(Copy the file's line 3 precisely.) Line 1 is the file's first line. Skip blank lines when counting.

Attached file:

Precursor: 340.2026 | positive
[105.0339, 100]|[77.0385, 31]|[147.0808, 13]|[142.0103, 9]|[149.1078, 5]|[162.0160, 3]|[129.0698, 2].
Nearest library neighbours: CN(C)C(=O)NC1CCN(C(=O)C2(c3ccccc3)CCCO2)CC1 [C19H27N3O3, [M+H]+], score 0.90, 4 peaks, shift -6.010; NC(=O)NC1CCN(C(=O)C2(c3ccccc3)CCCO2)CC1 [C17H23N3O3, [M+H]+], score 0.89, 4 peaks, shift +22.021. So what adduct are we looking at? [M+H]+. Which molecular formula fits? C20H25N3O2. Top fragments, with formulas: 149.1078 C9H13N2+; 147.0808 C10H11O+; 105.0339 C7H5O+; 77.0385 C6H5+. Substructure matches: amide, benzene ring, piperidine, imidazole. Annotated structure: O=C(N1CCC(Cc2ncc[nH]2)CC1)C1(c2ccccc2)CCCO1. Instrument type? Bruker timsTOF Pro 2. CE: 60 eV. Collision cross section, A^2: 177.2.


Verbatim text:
Nearest library neighbours: CN(C)C(=O)NC1CCN(C(=O)C2(c3ccccc3)CCCO2)CC1 [C19H27N3O3, [M+H]+], score 0.90, 4 peaks, shift -6.010; NC(=O)NC1CCN(C(=O)C2(c3ccccc3)CCCO2)CC1 [C17H23N3O3, [M+H]+], score 0.89, 4 peaks, shift +22.021. So what adduct are we looking at? [M+H]+. Which molecular formula fits? C20H25N3O2. Top fragments, with formulas: 149.1078 C9H13N2+; 147.0808 C10H11O+; 105.0339 C7H5O+; 77.0385 C6H5+. Substructure matches: amide, benzene ring, piperidine, imidazole. Annotated structure: O=C(N1CCC(Cc2ncc[nH]2)CC1)C1(c2ccccc2)CCCO1. Instrument type? Bruker timsTOF Pro 2. CE: 60 eV. Collision cross section, A^2: 177.2.